“And there were no skid marks,” Jeanne interrupted, her voice managing to rise above the flatness of Parkinson’s disease to gain some inflection. “The police said they didn’t find any skid marks on the street. Don’t you think the driver would have slammed the brakes after hitting something as large as a person?”
“Depends. The guy might have been so bombed he didn’t even realize he hit someone. It happens.”
Jeanne took a moment to consider this. She was nothing if not deliberate.
“Your card says you’re an investigative reporter,” she repeated. “Are you going to investigate the accident any further?”
“I’m not planning on it, no.”
I tilted forward in my chair and rested my elbow on my desk. The bottom right corner of my computer read 5:17. Obits, which are not considered breaking news, have to be filed by six, no exception. I wanted to be considerate to Nancy’s grieving sister, but I had to find a way to gracefully exit this conversation.
“I need to know if I can trust you, Mr. Ross,” Jeanne said.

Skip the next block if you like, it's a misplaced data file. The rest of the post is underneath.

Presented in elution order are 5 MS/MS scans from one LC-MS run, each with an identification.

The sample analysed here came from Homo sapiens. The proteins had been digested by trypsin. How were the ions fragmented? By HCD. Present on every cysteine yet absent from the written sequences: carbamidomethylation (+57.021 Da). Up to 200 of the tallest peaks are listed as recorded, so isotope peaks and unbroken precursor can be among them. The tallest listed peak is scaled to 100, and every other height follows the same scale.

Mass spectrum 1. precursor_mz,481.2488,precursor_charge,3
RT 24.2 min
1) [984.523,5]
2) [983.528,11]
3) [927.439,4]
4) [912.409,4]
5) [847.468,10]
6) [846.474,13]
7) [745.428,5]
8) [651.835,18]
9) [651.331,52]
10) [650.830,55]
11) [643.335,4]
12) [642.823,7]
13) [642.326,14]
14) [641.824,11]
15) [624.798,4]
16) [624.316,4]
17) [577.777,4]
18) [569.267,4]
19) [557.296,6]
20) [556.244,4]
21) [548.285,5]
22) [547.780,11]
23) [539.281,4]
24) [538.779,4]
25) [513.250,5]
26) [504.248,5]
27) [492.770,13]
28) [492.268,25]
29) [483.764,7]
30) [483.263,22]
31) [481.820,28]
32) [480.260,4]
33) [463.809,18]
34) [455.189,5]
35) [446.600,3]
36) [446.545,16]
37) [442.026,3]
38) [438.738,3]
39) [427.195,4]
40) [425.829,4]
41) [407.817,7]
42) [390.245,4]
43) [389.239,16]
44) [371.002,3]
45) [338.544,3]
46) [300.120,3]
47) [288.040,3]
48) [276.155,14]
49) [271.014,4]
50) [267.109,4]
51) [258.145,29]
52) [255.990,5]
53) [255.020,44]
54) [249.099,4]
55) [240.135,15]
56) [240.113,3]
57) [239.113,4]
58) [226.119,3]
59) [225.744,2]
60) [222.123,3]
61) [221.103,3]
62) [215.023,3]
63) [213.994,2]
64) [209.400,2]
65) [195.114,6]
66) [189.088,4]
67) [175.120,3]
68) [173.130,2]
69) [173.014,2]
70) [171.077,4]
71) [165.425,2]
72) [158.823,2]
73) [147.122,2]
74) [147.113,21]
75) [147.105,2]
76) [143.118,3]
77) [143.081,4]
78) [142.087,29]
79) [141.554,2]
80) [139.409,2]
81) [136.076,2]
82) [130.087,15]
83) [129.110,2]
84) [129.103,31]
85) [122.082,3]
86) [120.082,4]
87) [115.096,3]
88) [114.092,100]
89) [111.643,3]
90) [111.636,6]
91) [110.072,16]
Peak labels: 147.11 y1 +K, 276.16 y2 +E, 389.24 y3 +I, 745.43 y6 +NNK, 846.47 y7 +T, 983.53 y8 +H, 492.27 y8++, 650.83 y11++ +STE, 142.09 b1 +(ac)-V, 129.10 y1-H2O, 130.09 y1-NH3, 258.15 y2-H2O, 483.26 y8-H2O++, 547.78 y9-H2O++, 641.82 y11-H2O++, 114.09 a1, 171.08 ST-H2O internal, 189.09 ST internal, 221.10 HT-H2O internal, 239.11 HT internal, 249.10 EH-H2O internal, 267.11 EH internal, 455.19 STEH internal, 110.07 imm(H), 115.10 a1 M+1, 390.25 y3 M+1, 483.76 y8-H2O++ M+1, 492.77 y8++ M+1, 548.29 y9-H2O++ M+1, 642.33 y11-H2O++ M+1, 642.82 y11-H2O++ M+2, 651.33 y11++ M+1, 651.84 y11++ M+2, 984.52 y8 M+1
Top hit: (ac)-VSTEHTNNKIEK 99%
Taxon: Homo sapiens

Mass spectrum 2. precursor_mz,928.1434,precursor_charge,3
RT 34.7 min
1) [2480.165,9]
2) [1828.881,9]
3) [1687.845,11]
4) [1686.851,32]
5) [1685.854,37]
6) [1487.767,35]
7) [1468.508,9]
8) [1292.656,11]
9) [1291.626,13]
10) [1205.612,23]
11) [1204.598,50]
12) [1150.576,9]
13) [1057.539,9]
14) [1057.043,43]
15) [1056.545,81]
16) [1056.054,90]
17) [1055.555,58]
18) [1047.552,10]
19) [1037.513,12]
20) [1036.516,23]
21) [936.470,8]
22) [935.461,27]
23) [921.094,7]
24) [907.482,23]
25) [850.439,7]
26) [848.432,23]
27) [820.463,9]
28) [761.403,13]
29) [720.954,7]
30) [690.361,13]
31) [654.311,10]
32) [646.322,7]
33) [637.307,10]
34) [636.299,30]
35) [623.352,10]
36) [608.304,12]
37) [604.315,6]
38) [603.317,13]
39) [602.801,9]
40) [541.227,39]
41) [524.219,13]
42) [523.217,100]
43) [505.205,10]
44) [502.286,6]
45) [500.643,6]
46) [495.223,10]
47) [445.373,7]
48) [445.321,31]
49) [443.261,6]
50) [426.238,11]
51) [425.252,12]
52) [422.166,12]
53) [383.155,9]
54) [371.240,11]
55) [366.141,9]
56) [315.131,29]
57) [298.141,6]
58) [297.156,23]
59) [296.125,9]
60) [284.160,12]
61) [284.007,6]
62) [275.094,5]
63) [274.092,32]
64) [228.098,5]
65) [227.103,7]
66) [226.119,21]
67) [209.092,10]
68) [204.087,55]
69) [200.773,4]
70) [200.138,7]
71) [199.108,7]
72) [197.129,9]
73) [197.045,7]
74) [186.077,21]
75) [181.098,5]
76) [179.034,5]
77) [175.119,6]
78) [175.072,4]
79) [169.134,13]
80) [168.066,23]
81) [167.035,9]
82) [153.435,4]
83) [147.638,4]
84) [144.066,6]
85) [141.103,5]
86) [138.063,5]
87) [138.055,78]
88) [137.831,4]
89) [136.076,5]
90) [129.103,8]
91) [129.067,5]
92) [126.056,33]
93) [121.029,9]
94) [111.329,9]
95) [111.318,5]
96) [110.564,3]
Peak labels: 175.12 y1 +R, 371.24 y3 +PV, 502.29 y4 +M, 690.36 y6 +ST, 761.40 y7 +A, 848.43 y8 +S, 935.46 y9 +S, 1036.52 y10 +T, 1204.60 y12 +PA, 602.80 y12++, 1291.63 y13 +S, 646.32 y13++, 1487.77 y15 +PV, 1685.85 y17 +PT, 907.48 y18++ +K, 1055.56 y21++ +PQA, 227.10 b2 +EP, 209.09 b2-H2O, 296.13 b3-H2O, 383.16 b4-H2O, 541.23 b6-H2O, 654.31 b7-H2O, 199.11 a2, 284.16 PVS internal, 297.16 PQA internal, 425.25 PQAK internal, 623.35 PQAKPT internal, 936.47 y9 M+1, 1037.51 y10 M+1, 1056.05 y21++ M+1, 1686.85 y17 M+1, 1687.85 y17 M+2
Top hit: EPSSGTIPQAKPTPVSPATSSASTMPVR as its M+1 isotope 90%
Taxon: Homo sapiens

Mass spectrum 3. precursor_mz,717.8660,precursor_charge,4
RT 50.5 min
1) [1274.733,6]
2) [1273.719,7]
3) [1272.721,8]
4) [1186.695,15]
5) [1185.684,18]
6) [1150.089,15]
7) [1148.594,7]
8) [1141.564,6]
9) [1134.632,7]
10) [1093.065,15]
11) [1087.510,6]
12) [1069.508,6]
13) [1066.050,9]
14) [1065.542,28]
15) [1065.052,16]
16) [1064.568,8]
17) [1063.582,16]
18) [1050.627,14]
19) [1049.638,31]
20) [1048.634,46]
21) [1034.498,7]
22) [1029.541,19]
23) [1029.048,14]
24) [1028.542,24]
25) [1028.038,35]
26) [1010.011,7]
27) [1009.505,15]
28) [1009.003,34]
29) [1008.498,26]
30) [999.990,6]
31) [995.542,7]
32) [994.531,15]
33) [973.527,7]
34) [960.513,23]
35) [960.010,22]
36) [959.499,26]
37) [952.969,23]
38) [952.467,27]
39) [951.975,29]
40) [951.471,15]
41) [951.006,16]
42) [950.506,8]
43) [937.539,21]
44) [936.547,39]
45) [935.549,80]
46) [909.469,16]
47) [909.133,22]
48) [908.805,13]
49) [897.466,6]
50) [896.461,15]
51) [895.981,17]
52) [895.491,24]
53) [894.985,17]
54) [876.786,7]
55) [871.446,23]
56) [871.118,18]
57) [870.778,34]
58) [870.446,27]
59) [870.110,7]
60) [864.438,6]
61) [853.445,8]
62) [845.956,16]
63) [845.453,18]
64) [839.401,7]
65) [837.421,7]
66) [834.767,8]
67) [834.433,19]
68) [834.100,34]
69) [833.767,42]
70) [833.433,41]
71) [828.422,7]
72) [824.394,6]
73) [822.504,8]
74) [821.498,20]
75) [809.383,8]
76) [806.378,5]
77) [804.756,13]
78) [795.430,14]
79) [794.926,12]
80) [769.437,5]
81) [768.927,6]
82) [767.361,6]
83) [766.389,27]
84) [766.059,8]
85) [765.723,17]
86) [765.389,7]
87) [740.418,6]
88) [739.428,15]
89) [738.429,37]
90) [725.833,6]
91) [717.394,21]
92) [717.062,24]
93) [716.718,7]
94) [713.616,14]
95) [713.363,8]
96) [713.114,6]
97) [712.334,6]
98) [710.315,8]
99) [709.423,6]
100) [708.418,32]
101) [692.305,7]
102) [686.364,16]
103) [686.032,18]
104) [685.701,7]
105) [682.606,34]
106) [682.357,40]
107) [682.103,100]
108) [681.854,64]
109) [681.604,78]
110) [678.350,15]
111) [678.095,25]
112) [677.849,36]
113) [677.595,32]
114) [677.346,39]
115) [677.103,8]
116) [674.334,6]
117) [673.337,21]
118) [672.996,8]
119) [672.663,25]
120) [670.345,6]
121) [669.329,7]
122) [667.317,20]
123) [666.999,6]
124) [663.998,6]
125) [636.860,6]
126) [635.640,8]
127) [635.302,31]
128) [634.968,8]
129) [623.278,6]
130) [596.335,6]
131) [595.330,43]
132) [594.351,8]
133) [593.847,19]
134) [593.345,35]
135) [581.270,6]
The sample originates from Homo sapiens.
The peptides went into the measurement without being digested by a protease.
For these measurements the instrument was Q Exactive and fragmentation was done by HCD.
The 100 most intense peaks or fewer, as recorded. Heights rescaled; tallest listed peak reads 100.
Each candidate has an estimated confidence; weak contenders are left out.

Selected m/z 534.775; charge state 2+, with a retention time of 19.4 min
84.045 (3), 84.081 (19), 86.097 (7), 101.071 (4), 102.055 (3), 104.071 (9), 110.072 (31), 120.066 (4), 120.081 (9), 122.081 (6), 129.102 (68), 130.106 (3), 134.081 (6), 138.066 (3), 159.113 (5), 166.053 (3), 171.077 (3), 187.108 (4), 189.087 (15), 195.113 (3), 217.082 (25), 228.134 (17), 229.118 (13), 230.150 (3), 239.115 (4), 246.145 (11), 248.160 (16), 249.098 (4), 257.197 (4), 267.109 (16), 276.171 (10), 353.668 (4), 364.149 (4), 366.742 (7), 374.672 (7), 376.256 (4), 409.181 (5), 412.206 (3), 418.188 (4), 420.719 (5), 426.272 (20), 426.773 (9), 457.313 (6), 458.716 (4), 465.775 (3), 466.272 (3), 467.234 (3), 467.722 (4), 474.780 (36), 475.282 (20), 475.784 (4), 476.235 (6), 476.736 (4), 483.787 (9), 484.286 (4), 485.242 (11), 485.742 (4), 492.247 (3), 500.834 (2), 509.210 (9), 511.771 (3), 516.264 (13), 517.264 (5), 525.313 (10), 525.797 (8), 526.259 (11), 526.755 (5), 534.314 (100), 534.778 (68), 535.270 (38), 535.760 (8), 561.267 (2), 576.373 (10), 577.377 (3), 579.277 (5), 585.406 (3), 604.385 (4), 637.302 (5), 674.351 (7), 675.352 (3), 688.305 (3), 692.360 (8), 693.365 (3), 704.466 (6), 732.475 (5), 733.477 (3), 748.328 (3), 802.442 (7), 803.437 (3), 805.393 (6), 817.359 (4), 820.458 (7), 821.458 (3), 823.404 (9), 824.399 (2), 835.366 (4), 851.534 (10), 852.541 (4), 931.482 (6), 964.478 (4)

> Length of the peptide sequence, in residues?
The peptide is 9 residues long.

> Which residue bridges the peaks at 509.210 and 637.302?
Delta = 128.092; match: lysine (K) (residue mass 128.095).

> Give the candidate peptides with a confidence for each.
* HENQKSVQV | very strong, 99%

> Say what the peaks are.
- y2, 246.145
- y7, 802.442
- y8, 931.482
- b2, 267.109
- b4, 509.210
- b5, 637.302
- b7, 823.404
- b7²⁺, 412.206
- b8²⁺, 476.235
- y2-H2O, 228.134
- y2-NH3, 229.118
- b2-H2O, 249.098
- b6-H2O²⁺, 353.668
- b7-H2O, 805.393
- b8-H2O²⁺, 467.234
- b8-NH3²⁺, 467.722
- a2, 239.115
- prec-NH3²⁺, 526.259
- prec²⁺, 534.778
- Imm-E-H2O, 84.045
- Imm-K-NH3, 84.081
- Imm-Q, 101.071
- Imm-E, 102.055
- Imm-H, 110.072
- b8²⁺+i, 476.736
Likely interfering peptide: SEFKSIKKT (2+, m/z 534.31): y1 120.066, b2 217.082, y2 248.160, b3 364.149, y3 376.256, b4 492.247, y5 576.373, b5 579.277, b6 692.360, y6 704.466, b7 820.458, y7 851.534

“And why is that?”
“Because I have something I think you should investigate,” she said.
Another pause. Then: “It wasn’t an accident.”
“You mean Nancy’s death?”
“Yes. It wasn’t an accident. I believe Nancy had reason to fear for her life. I believe someone killed her.”
“What makes you think that?”
“She’s my sister. Sometimes sisters just know things about each other.”
“Yes, but do you have any proof?” I asked.
“No,” she said. Then, after a pause, she added: “And yes.”
“I was the last person to talk to my sister before she died. She called me at ten on Thursday night—that’s one in the morning, her time. Mr. Ross, my sister went to bed at seven-thirty and woke up at three-thirty. She never had trouble sleeping like that.”
“So what was bothering her?”
“She was having … problems at work.”
“What kind of problems?”
The line went quiet again, causing me to press my ear to the phone. From somewhere in the background, I heard a door open. Jeanne drew in her breath sharply.
“Jeannie, whatchya doin’?” I could hear a male voice inquire.
And at that, Jeanne promptly hung up.
Copyright © 2012 by Brad Parks